An overview of social and feeding behaviour frequently seen around the Isle of Man
Head slapping thought to be a communication signal. In this encounter, one individual slapped his head a total of 11 times whilst the others swam and breached near our boat. It may also be a distraction method towards a boat, particularly if there are calves present.
Logging is a form of rest displayed by dolphins and porpoises. The animal rests just beneath the surface with only the top of the back and dorsal fin visible at the surface. This behaviour is often observed after a large feed and allows the animal to rest and conserve energy. You may see fast swimming associated with chasing prey, before a quick period of logging, then a return to foraging activity
Blowing (whale spout)
Blow occurs when a cetacean exhales, before taking a new breath, resulting in water droplets being shot up into the air. The blow-hole can empty and refill the lung in one fifth of a second. Blow is usually seen in the large whales, and each species has a different shape and size blow. Although dolphins and porpoises do produce these water droplets, they are so fine and sparse that they can only be seen if the water is very still and the weather humid.
Foraging (Suspected Feeding)
Unless a fish is actually seen being chased, we can only guess that a porpoise, dolphin or whale is foraging based on its behaviour. When foraging, the individual or group will surface frequently, changing direction all the time. A foraging group can remain in the same area for hours at a time.
Spy hopping is usually displayed in cetaceans with square heads (e.g. Risso’s dolphins, pilot whales and Orca). The behaviour enables the animal to take a look above the surface by rising vertically out of the water. It could help assess the position of other members of the pod, look for bird activity to help find food or to take a look at human activity e.g boats.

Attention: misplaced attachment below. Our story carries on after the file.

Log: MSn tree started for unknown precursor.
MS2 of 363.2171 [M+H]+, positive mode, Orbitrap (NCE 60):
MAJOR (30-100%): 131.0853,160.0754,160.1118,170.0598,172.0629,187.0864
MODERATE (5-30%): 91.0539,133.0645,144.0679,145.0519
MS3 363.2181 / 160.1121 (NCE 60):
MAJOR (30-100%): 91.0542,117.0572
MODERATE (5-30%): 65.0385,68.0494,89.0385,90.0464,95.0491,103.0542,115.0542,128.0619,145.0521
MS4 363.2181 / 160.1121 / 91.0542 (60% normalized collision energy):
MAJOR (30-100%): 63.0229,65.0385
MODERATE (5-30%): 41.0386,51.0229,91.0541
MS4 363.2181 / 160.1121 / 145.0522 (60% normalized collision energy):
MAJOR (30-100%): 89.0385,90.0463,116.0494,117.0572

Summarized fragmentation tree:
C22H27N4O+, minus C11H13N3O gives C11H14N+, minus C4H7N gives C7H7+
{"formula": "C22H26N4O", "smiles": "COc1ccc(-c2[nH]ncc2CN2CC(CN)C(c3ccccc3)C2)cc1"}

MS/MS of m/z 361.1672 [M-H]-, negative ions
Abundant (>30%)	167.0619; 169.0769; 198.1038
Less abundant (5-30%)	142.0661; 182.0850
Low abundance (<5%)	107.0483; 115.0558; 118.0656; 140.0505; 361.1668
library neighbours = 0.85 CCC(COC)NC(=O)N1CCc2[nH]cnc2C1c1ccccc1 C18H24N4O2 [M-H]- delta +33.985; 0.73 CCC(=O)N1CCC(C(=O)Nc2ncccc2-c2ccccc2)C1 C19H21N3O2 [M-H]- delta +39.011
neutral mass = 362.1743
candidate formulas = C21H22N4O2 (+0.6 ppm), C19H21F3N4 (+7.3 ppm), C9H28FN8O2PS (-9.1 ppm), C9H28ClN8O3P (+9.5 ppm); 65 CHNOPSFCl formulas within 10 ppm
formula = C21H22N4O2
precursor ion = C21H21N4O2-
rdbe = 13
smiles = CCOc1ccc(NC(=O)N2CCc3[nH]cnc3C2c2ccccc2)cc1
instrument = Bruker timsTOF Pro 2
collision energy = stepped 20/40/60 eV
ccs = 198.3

Breaching is when a cetacean leaps clear of the water. A breach may be full bodied or partial, and is considered a social, playful and communication behaviour. It may help build muscle, reinforce relationships and strengthen communication skills. It is a behaviour observed in most dolphin species, although some whales also breach; most notably the Humpback whale.
When travelling, or ‘normal swimming’, the movement of the animals will be constant, heading in a particular direction. Fast swimming can be differentiated from this by the amount of white water produced as they break through the surface. Sometimes a dolphin will swim at such a pace that their entire body leaves the water and almost skims the surface in a behaviour known as porpoising.
A young calf must surface more regularly than an adult due to their small lung capacity. You will see youngsters popping their heads up every few seconds, often pressed right beside their mother. They surface quite irrationally and almost appear to bob up and down rather than a steady swim. In some species, such as the Bottlenose dolphin, calves will stay with their mother for 2 years.
Bow-riding is a highly playful and interactive behaviour. Often a pod of dolphins will approach and swim at pace at the bow and stern of a vessel, breaching and swerving their bodies from side to side as they do so. It may help strengthen bonds within the pod and enhance muscle but is predominantly a form of play and enjoyment.
Tail slapping is used to communicate with other pod members. Risso’s dolphins often tail slap by swimming upside down, flicking the tail up and down so it crashes on the surface thus creating vibrations through the water. It can be used for many reasons but one theory is that it is used to cause distraction if disturbed by a vessel, when calves are present.
Lunge feeding and bait balls
Lunge feeding is a behaviour observed in baleen whales when feeding on a bait ball (a very tight shoal of fish forced together into a ‘ball’). The whale will accelerate from below the bait ball with its mouth open wide, the fish are forced upwards towards the surface with nowhere to go and are consumed in great quantities by the whale. Bait balls are always a great attraction for other animals too. Dolphins and sharks are among the predators joining the feast. Marine birds swarm and dive in large numbers benefiting from the fish being driven up to the surface.
All baleen whales possess hair like ‘baleen plates’ made from keratin of which hundreds are present in each jaw. When feeding the whale will take in huge quantities of water and food and use the hairy plates to filter out the good bits, dispel the water and use their tongue to swallow the food.